Ground roughness
For the purpose of calculating wind pressure and forces, four (4) categories of ground
roughness (also called terrain types) are provided:
9 A- Flat coastal areas and deserts
9 B- Open country, cultivated fields
9 C- Numerous low height obstacles
9 D- Suburban areas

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Reference wind velocity

The reference wind velocity V R considered in IEC 60826 consists of a 10 min.
average, at 10 m height, in a terrain type B. The document provides for conversion
from other wind data, having different averages or located in a different terrain
category, to the above reference value
Wind speed design cases
High wind is combined with average minimum daily temperatures and a reduced
wind (60% of the reference value) is combined with the 50 year minimum
Wind load model
The conversion from wind speed to forces follows the equation:
Load = k (V2 9V2), where k is the product of:
9 height factor
9 span factor
9 response factor
9 shape factor

In IEC 60826, the k factor in the above equation takes the form of:
Wind force = A Cx Gc ( V29 V2 ), with
Gc = the combined wind factor dependent on spans, height and terrain roughness
Cx = Drag (or force) coefficient
9 is the air mass per unit volume = 1,225 kg/m3 (this is a default value, but
adjustments of p to different temperatures and altitudes are provided.

A similar equation provides for calculation of wind forces applied to various types of
transmission structures such as those made of angle sections, round pipe sections or
steel poles. Drag coefficients are also provided for these tower types and take into
account the compactness (or solidity ratio) of the windward face to reflect the
shielding of wind on the leeward face.
Validation of lEC60826 wind model
IEC wind load calculations (or wind model) have been satisfactorily validated. The
results of some experimental validations can be found in "Houle, Hardy, and
Ghannoum (1991)" and "EPRI, TR-104480".
Icing types
Ice accretion on conductors and structures are the source of important loads, and often
control the design in many northern countries. The document covers three types of ice
accretion: precipitation icing, wet snow, and in-cloud icing. Methods to calculate
design icing are provided and cover a range of cases with various availabilities of
statistical data.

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Ice loading cases

Once design ice thickness or weight per unit length of conductors has been
statistically defined, this value is used in the following loading cases:
9 Uniform ice formation
9 Non uniform ice (longitudinal unbalanced icing, with all phases in a span
subjected to the same unbalanced conditions)
9 Torsional condition (unbalanced icing conditions occurring in opposite
longitudinal directions thus creating a torsional moment on the structure)
Combined ice loads with wind
The presence of wind during or after icing episodes requires special loading cases and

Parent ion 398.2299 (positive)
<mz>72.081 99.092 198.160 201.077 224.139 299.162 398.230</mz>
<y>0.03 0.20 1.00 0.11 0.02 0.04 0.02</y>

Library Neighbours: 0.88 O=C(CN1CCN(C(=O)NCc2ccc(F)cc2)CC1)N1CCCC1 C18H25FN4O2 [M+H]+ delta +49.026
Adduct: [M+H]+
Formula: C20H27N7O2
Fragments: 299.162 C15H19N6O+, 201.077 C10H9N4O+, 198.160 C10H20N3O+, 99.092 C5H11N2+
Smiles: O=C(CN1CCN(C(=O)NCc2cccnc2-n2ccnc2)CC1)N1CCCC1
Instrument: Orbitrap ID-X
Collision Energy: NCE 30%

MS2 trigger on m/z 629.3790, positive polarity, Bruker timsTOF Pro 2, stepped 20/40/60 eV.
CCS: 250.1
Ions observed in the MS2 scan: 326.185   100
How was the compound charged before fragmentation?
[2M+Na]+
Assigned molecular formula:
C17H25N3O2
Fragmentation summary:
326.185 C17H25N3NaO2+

combinations of ice and wind loads in order to account for their combined effects.

The calculation of combined forces due wind on ice covered conductors are provided
in the document and take into account: the ice thickness or ice weight per unit length
of conductor, ice density, wind speed during icing, and drag coefficient of ice covered

Three combinations of: ice, wind speed during icing, ice density/drag coefficient are
provided for in the document and consist of combining an extreme value of one
variable (such as the 50 year value) with average values of the other variables.
Construction and maintenance loads (safety requirements)
The loading conditions provided in the IEC document supplement National
Regulations and safety codes. They are focused on reducing the risk of injuries to
personnel working during construction and maintenance of the lines. These
requirements should result in a very high reliability (risk of failure practically nil).
The approach to deal with such loads is deterministic and consists of applying
overload factors of 1.5 to 2.0 in order to insure such a high reliability. These loads are
not usually combined with climatic loads, because construction and maintenance
operations are not commonly undertaken during strong weather events.

For example, loads during erection of supports are simulated by designing each
support point for twice the static loads at sagging conditions. Under some conditions,
and under controlled construction operations, the factor of 2.0 could be reduced to
Security related loads
As explained earlier, these loads are intended to prevent cascading or uncontrollable
failures. Minimum requirements are specified as follows:

9 A broken phase load (torsional load) is applied on any one phase or g/w
attachment point, and is equivalent to the Residual Static load (RSL)
calculated with bare conductors at average temperatures.
9 A longitudinal load is specified, equivalent to a simulated fictitious ice load
equal to the conductor weight applied on one side of the tower.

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For lines that require a higher security level, additional security measures can be
considered such as: Increasing the number of points where the RSL is applied,
Considering the RSL in conjunction with some climatic load, and/or inserting anti-
cascading towers.
Limit states of conductors and ground wires
An example of limit states of strength of conductors and ground wires is provided in
Table 2.
Table 2 - Damage and failure limits of conductors and ground wires
Types Damage limit Failure limit
lowest of :
- Vibration limit, or
All types - the infringement of critical clearances defined by Ultimate tensile
appropriate regulations, or stress (rupture)
- 75% of the characteristic strength or rated tensile
strength (typical range in 70 % to 80 %)
Limit states of interface components
An example of strength limit states of interface components is provided in Error!
Not a valid bookmark self-reference.

Table 3 - Damage and failure limit of interface components